Thomas Paine : His Life, His Time and the Birth of Modern Nations
Almost everything Thomas Paine tried his hand at in his youth, including marriage, ended in abject failure. But steeped in the thinking of the Enlightenment, he went to America and in no time wrote the book that established his reputation forever more: Common Sense. After leaving for Europe with a radical design in his pocket for an iron bridge that could be mass-produced, his anti-monarchist bestseller The Rights of Man provoked such a furore that he was forced to leave England on pain of death. And in France he found himself caught up in the reign of terror and only narrowly escaped execution.
- Hardback | 416 pages
- 162 x 240 x 38mm | 723g
- 18 Jan 2007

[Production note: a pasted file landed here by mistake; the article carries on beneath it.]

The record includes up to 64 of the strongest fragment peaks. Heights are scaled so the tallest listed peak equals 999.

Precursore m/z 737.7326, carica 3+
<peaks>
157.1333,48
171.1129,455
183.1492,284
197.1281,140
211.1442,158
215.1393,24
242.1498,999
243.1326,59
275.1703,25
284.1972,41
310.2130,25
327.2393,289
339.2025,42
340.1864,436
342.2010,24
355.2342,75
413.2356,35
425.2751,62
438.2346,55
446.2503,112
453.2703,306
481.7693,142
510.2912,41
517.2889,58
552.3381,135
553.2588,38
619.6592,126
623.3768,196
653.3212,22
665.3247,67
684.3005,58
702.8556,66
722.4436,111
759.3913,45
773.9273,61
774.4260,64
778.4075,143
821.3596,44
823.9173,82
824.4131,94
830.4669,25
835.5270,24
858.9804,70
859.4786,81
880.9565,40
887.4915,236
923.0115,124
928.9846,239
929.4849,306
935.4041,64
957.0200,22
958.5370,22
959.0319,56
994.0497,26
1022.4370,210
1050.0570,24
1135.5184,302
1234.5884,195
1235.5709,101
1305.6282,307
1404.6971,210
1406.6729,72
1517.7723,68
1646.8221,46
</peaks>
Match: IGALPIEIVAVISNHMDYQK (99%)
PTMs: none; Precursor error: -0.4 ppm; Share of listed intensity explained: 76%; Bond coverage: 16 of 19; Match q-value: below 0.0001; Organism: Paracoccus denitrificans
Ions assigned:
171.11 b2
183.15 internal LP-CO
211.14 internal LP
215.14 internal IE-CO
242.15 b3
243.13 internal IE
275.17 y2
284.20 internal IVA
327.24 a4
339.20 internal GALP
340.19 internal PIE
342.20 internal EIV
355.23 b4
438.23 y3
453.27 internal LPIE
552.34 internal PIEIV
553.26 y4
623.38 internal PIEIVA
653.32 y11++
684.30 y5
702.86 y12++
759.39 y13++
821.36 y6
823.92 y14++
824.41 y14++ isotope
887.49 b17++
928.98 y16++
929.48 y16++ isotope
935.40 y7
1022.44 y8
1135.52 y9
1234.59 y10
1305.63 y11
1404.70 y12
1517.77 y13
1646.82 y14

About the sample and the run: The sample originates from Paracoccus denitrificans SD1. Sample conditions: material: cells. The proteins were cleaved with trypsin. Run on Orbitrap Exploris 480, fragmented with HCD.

- Profile Books Ltd
- London, United Kingdom
About Craig Nelson
Craig Nelson became a full-time writer after a career as an editor with HarperCollins, US. He recently published The First Heroes, an account of the Doolittle raid on Tokyo in WW2, and an acerbic travel book, Let's Get Lost.
With a panache worthy of Paine himself, Nelson reinstates his subject as a progressive thinker and passionate activist as relevant to our times as to his own. -- Iain Finlayson * The Times * ...a vigorous biography of Thomas Paine that puts him in the context of his contrary times...Nelson's excellent book strikes a balance between sympathy and criticism. -- David Horspool * Daily Telegraph *